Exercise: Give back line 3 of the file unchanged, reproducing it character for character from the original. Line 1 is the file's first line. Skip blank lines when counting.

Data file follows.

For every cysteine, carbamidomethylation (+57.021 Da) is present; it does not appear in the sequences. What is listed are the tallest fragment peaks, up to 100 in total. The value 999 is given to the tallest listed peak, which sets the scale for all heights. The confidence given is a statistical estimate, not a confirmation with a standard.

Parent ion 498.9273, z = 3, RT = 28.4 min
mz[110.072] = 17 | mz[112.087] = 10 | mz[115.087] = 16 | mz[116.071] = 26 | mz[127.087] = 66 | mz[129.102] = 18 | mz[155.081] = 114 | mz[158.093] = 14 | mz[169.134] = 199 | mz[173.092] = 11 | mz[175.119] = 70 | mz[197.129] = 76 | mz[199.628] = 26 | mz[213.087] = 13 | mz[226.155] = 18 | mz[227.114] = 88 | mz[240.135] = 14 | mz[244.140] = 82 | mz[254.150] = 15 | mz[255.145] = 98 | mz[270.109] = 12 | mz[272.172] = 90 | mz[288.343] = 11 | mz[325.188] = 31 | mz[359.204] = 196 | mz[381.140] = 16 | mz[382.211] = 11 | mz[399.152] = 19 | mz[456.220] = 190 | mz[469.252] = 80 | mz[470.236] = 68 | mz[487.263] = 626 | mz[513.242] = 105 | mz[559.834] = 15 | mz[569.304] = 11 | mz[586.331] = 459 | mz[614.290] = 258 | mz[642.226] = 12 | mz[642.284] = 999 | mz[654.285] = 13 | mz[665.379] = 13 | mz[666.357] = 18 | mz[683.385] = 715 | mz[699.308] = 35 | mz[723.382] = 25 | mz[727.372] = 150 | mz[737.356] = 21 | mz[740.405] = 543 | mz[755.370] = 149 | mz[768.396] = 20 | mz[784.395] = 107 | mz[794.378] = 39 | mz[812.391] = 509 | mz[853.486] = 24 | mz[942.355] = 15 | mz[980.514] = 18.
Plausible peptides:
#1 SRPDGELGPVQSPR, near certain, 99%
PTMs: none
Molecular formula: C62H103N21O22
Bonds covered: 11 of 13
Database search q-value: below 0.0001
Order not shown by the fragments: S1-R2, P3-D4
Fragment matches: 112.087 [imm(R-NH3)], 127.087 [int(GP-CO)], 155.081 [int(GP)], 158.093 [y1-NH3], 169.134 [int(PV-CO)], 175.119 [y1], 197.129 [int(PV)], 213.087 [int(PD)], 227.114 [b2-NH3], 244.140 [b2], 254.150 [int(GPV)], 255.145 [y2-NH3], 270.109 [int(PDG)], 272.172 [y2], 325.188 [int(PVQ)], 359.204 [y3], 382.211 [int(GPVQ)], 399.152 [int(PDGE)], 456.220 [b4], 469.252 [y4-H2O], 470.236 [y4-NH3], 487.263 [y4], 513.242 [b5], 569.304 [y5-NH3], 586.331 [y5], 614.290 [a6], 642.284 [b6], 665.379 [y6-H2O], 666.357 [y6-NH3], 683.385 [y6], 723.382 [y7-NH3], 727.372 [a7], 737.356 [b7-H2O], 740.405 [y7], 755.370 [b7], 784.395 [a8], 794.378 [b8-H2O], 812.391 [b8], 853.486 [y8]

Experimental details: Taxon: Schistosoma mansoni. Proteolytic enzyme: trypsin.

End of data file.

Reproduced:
mz[110.072] = 17 | mz[112.087] = 10 | mz[115.087] = 16 | mz[116.071] = 26 | mz[127.087] = 66 | mz[129.102] = 18 | mz[155.081] = 114 | mz[158.093] = 14 | mz[169.134] = 199 | mz[173.092] = 11 | mz[175.119] = 70 | mz[197.129] = 76 | mz[199.628] = 26 | mz[213.087] = 13 | mz[226.155] = 18 | mz[227.114] = 88 | mz[240.135] = 14 | mz[244.140] = 82 | mz[254.150] = 15 | mz[255.145] = 98 | mz[270.109] = 12 | mz[272.172] = 90 | mz[288.343] = 11 | mz[325.188] = 31 | mz[359.204] = 196 | mz[381.140] = 16 | mz[382.211] = 11 | mz[399.152] = 19 | mz[456.220] = 190 | mz[469.252] = 80 | mz[470.236] = 68 | mz[487.263] = 626 | mz[513.242] = 105 | mz[559.834] = 15 | mz[569.304] = 11 | mz[586.331] = 459 | mz[614.290] = 258 | mz[642.226] = 12 | mz[642.284] = 999 | mz[654.285] = 13 | mz[665.379] = 13 | mz[666.357] = 18 | mz[683.385] = 715 | mz[699.308] = 35 | mz[723.382] = 25 | mz[727.372] = 150 | mz[737.356] = 21 | mz[740.405] = 543 | mz[755.370] = 149 | mz[768.396] = 20 | mz[784.395] = 107 | mz[794.378] = 39 | mz[812.391] = 509 | mz[853.486] = 24 | mz[942.355] = 15 | mz[980.514] = 18.